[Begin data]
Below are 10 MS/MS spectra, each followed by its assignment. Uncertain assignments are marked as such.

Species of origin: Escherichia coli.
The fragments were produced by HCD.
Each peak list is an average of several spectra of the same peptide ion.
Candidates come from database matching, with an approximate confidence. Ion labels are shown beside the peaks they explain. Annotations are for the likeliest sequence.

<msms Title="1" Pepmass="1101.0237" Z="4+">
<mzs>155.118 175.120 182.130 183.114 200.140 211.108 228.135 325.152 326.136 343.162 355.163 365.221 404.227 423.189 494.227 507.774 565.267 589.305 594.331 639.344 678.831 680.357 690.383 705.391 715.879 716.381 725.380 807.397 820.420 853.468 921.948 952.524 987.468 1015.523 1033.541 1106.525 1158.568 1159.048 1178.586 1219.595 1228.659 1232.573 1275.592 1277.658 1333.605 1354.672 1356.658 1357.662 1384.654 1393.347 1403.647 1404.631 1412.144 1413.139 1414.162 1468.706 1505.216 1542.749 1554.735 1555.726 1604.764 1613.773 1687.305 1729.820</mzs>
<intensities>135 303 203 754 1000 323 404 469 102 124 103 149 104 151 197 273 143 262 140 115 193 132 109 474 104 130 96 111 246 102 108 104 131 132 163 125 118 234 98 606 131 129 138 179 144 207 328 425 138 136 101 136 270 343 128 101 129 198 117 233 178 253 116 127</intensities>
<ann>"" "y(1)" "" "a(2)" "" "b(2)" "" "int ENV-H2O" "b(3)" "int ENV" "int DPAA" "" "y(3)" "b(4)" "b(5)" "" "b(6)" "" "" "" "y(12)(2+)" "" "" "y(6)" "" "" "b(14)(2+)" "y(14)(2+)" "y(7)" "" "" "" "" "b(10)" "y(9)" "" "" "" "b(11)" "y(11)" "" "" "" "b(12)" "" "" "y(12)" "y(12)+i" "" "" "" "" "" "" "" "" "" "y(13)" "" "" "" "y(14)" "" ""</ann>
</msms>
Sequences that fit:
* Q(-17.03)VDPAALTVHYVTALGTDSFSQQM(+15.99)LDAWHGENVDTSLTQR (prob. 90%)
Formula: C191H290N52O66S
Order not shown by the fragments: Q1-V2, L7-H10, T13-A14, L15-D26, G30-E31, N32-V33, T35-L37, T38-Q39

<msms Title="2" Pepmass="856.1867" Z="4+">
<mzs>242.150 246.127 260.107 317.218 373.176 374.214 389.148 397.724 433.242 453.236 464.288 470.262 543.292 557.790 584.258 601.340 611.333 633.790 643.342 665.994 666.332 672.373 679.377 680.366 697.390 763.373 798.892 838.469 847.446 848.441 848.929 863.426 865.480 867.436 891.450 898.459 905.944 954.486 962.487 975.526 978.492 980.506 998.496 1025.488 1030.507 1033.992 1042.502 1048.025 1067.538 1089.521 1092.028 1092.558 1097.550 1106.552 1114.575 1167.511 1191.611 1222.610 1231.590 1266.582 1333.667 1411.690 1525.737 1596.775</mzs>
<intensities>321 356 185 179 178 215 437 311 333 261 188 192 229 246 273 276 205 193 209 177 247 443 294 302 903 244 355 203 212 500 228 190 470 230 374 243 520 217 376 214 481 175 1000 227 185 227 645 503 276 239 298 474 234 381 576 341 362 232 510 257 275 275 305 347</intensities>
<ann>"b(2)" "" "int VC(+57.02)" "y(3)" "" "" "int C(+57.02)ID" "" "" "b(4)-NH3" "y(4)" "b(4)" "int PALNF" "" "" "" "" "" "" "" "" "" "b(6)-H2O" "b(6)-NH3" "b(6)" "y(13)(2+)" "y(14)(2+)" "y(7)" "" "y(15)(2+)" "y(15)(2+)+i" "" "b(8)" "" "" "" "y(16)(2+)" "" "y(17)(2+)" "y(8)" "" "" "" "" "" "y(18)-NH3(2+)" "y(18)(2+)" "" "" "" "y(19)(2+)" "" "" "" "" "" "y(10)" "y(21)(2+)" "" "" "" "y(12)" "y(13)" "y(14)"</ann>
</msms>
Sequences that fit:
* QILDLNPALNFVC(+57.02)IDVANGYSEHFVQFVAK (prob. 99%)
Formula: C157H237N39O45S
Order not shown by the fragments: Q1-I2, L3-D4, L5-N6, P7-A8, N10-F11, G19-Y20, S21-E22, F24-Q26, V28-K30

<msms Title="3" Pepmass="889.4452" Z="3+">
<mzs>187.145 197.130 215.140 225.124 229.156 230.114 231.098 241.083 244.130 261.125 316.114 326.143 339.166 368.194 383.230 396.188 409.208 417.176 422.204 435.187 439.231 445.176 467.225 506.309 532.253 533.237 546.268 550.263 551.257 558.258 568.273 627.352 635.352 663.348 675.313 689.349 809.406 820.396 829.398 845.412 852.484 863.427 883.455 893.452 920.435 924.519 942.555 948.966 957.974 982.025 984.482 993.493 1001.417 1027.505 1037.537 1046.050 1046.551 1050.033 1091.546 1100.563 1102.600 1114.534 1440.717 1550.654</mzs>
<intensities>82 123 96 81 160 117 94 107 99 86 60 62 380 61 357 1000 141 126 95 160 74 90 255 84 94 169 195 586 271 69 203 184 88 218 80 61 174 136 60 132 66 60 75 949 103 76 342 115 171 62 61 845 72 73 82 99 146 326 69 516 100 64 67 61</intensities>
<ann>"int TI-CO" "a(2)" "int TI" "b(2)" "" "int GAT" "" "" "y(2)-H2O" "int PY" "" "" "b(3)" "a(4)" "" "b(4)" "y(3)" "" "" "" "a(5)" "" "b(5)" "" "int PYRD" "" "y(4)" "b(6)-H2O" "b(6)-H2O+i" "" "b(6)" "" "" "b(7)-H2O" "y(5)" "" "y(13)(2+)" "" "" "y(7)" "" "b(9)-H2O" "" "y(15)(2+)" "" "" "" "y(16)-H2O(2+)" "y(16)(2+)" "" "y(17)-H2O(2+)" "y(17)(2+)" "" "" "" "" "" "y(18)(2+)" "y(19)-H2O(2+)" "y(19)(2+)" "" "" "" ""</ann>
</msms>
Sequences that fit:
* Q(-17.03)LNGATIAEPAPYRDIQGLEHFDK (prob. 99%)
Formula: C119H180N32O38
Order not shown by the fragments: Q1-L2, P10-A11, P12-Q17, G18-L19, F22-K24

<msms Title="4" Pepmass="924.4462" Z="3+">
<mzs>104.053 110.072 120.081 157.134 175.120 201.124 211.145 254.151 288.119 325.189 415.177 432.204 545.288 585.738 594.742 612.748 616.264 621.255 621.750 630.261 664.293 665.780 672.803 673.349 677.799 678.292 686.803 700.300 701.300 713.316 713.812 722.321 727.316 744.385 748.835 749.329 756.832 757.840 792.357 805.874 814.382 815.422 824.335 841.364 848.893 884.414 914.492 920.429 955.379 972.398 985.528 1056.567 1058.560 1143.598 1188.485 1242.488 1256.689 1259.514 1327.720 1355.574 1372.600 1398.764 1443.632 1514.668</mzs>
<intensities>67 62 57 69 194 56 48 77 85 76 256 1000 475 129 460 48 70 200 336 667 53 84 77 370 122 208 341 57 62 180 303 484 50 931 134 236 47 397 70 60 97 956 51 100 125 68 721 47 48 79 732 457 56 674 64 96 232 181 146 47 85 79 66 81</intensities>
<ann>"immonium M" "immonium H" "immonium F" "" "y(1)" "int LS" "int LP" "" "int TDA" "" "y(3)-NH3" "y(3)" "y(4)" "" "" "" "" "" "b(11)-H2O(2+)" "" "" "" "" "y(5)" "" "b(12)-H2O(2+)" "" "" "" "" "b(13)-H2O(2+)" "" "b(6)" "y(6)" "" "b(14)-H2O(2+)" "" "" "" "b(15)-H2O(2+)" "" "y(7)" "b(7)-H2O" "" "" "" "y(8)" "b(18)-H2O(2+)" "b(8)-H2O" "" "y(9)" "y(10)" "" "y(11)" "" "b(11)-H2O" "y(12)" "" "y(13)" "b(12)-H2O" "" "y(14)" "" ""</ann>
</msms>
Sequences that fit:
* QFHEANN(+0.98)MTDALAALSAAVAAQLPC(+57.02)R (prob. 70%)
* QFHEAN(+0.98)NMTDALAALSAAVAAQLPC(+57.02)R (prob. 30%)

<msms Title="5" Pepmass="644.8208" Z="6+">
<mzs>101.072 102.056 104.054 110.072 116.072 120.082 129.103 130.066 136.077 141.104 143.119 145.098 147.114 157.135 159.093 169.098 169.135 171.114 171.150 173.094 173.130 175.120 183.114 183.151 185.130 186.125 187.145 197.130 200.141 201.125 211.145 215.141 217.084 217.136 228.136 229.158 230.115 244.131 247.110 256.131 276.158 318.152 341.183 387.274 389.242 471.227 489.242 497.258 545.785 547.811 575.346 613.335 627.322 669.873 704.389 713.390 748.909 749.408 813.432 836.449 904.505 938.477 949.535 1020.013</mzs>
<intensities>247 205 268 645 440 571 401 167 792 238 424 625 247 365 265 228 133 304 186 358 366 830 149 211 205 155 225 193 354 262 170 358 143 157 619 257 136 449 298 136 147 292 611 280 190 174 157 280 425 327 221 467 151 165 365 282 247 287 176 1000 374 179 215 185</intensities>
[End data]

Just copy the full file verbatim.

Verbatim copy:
Below are 10 MS/MS spectra, each followed by its assignment. Uncertain assignments are marked as such.

Species of origin: Escherichia coli.
The fragments were produced by HCD.
Each peak list is an average of several spectra of the same peptide ion.
Candidates come from database matching, with an approximate confidence. Ion labels are shown beside the peaks they explain. Annotations are for the likeliest sequence.

<msms Title="1" Pepmass="1101.0237" Z="4+">
<mzs>155.118 175.120 182.130 183.114 200.140 211.108 228.135 325.152 326.136 343.162 355.163 365.221 404.227 423.189 494.227 507.774 565.267 589.305 594.331 639.344 678.831 680.357 690.383 705.391 715.879 716.381 725.380 807.397 820.420 853.468 921.948 952.524 987.468 1015.523 1033.541 1106.525 1158.568 1159.048 1178.586 1219.595 1228.659 1232.573 1275.592 1277.658 1333.605 1354.672 1356.658 1357.662 1384.654 1393.347 1403.647 1404.631 1412.144 1413.139 1414.162 1468.706 1505.216 1542.749 1554.735 1555.726 1604.764 1613.773 1687.305 1729.820</mzs>
<intensities>135 303 203 754 1000 323 404 469 102 124 103 149 104 151 197 273 143 262 140 115 193 132 109 474 104 130 96 111 246 102 108 104 131 132 163 125 118 234 98 606 131 129 138 179 144 207 328 425 138 136 101 136 270 343 128 101 129 198 117 233 178 253 116 127</intensities>
<ann>"" "y(1)" "" "a(2)" "" "b(2)" "" "int ENV-H2O" "b(3)" "int ENV" "int DPAA" "" "y(3)" "b(4)" "b(5)" "" "b(6)" "" "" "" "y(12)(2+)" "" "" "y(6)" "" "" "b(14)(2+)" "y(14)(2+)" "y(7)" "" "" "" "" "b(10)" "y(9)" "" "" "" "b(11)" "y(11)" "" "" "" "b(12)" "" "" "y(12)" "y(12)+i" "" "" "" "" "" "" "" "" "" "y(13)" "" "" "" "y(14)" "" ""</ann>
</msms>
Sequences that fit:
* Q(-17.03)VDPAALTVHYVTALGTDSFSQQM(+15.99)LDAWHGENVDTSLTQR (prob. 90%)
Formula: C191H290N52O66S
Order not shown by the fragments: Q1-V2, L7-H10, T13-A14, L15-D26, G30-E31, N32-V33, T35-L37, T38-Q39

<msms Title="2" Pepmass="856.1867" Z="4+">
<mzs>242.150 246.127 260.107 317.218 373.176 374.214 389.148 397.724 433.242 453.236 464.288 470.262 543.292 557.790 584.258 601.340 611.333 633.790 643.342 665.994 666.332 672.373 679.377 680.366 697.390 763.373 798.892 838.469 847.446 848.441 848.929 863.426 865.480 867.436 891.450 898.459 905.944 954.486 962.487 975.526 978.492 980.506 998.496 1025.488 1030.507 1033.992 1042.502 1048.025 1067.538 1089.521 1092.028 1092.558 1097.550 1106.552 1114.575 1167.511 1191.611 1222.610 1231.590 1266.582 1333.667 1411.690 1525.737 1596.775</mzs>
<intensities>321 356 185 179 178 215 437 311 333 261 188 192 229 246 273 276 205 193 209 177 247 443 294 302 903 244 355 203 212 500 228 190 470 230 374 243 520 217 376 214 481 175 1000 227 185 227 645 503 276 239 298 474 234 381 576 341 362 232 510 257 275 275 305 347</intensities>
<ann>"b(2)" "" "int VC(+57.02)" "y(3)" "" "" "int C(+57.02)ID" "" "" "b(4)-NH3" "y(4)" "b(4)" "int PALNF" "" "" "" "" "" "" "" "" "" "b(6)-H2O" "b(6)-NH3" "b(6)" "y(13)(2+)" "y(14)(2+)" "y(7)" "" "y(15)(2+)" "y(15)(2+)+i" "" "b(8)" "" "" "" "y(16)(2+)" "" "y(17)(2+)" "y(8)" "" "" "" "" "" "y(18)-NH3(2+)" "y(18)(2+)" "" "" "" "y(19)(2+)" "" "" "" "" "" "y(10)" "y(21)(2+)" "" "" "" "y(12)" "y(13)" "y(14)"</ann>
</msms>
Sequences that fit:
* QILDLNPALNFVC(+57.02)IDVANGYSEHFVQFVAK (prob. 99%)
Formula: C157H237N39O45S
Order not shown by the fragments: Q1-I2, L3-D4, L5-N6, P7-A8, N10-F11, G19-Y20, S21-E22, F24-Q26, V28-K30

<msms Title="3" Pepmass="889.4452" Z="3+">
<mzs>187.145 197.130 215.140 225.124 229.156 230.114 231.098 241.083 244.130 261.125 316.114 326.143 339.166 368.194 383.230 396.188 409.208 417.176 422.204 435.187 439.231 445.176 467.225 506.309 532.253 533.237 546.268 550.263 551.257 558.258 568.273 627.352 635.352 663.348 675.313 689.349 809.406 820.396 829.398 845.412 852.484 863.427 883.455 893.452 920.435 924.519 942.555 948.966 957.974 982.025 984.482 993.493 1001.417 1027.505 1037.537 1046.050 1046.551 1050.033 1091.546 1100.563 1102.600 1114.534 1440.717 1550.654</mzs>
<intensities>82 123 96 81 160 117 94 107 99 86 60 62 380 61 357 1000 141 126 95 160 74 90 255 84 94 169 195 586 271 69 203 184 88 218 80 61 174 136 60 132 66 60 75 949 103 76 342 115 171 62 61 845 72 73 82 99 146 326 69 516 100 64 67 61</intensities>
<ann>"int TI-CO" "a(2)" "int TI" "b(2)" "" "int GAT" "" "" "y(2)-H2O" "int PY" "" "" "b(3)" "a(4)" "" "b(4)" "y(3)" "" "" "" "a(5)" "" "b(5)" "" "int PYRD" "" "y(4)" "b(6)-H2O" "b(6)-H2O+i" "" "b(6)" "" "" "b(7)-H2O" "y(5)" "" "y(13)(2+)" "" "" "y(7)" "" "b(9)-H2O" "" "y(15)(2+)" "" "" "" "y(16)-H2O(2+)" "y(16)(2+)" "" "y(17)-H2O(2+)" "y(17)(2+)" "" "" "" "" "" "y(18)(2+)" "y(19)-H2O(2+)" "y(19)(2+)" "" "" "" ""</ann>
</msms>
Sequences that fit:
* Q(-17.03)LNGATIAEPAPYRDIQGLEHFDK (prob. 99%)
Formula: C119H180N32O38
Order not shown by the fragments: Q1-L2, P10-A11, P12-Q17, G18-L19, F22-K24

<msms Title="4" Pepmass="924.4462" Z="3+">
<mzs>104.053 110.072 120.081 157.134 175.120 201.124 211.145 254.151 288.119 325.189 415.177 432.204 545.288 585.738 594.742 612.748 616.264 621.255 621.750 630.261 664.293 665.780 672.803 673.349 677.799 678.292 686.803 700.300 701.300 713.316 713.812 722.321 727.316 744.385 748.835 749.329 756.832 757.840 792.357 805.874 814.382 815.422 824.335 841.364 848.893 884.414 914.492 920.429 955.379 972.398 985.528 1056.567 1058.560 1143.598 1188.485 1242.488 1256.689 1259.514 1327.720 1355.574 1372.600 1398.764 1443.632 1514.668</mzs>
<intensities>67 62 57 69 194 56 48 77 85 76 256 1000 475 129 460 48 70 200 336 667 53 84 77 370 122 208 341 57 62 180 303 484 50 931 134 236 47 397 70 60 97 956 51 100 125 68 721 47 48 79 732 457 56 674 64 96 232 181 146 47 85 79 66 81</intensities>
<ann>"immonium M" "immonium H" "immonium F" "" "y(1)" "int LS" "int LP" "" "int TDA" "" "y(3)-NH3" "y(3)" "y(4)" "" "" "" "" "" "b(11)-H2O(2+)" "" "" "" "" "y(5)" "" "b(12)-H2O(2+)" "" "" "" "" "b(13)-H2O(2+)" "" "b(6)" "y(6)" "" "b(14)-H2O(2+)" "" "" "" "b(15)-H2O(2+)" "" "y(7)" "b(7)-H2O" "" "" "" "y(8)" "b(18)-H2O(2+)" "b(8)-H2O" "" "y(9)" "y(10)" "" "y(11)" "" "b(11)-H2O" "y(12)" "" "y(13)" "b(12)-H2O" "" "y(14)" "" ""</ann>
</msms>
Sequences that fit:
* QFHEANN(+0.98)MTDALAALSAAVAAQLPC(+57.02)R (prob. 70%)
* QFHEAN(+0.98)NMTDALAALSAAVAAQLPC(+57.02)R (prob. 30%)

<msms Title="5" Pepmass="644.8208" Z="6+">
<mzs>101.072 102.056 104.054 110.072 116.072 120.082 129.103 130.066 136.077 141.104 143.119 145.098 147.114 157.135 159.093 169.098 169.135 171.114 171.150 173.094 173.130 175.120 183.114 183.151 185.130 186.125 187.145 197.130 200.141 201.125 211.145 215.141 217.084 217.136 228.136 229.158 230.115 244.131 247.110 256.131 276.158 318.152 341.183 387.274 389.242 471.227 489.242 497.258 545.785 547.811 575.346 613.335 627.322 669.873 704.389 713.390 748.909 749.408 813.432 836.449 904.505 938.477 949.535 1020.013</mzs>
<intensities>247 205 268 645 440 571 401 167 792 238 424 625 247 365 265 228 133 304 186 358 366 830 149 211 205 155 225 193 354 262 170 358 143 157 619 257 136 449 298 136 147 292 611 280 190 174 157 280 425 327 221 467 151 165 365 282 247 287 176 1000 374 179 215 185</intensities>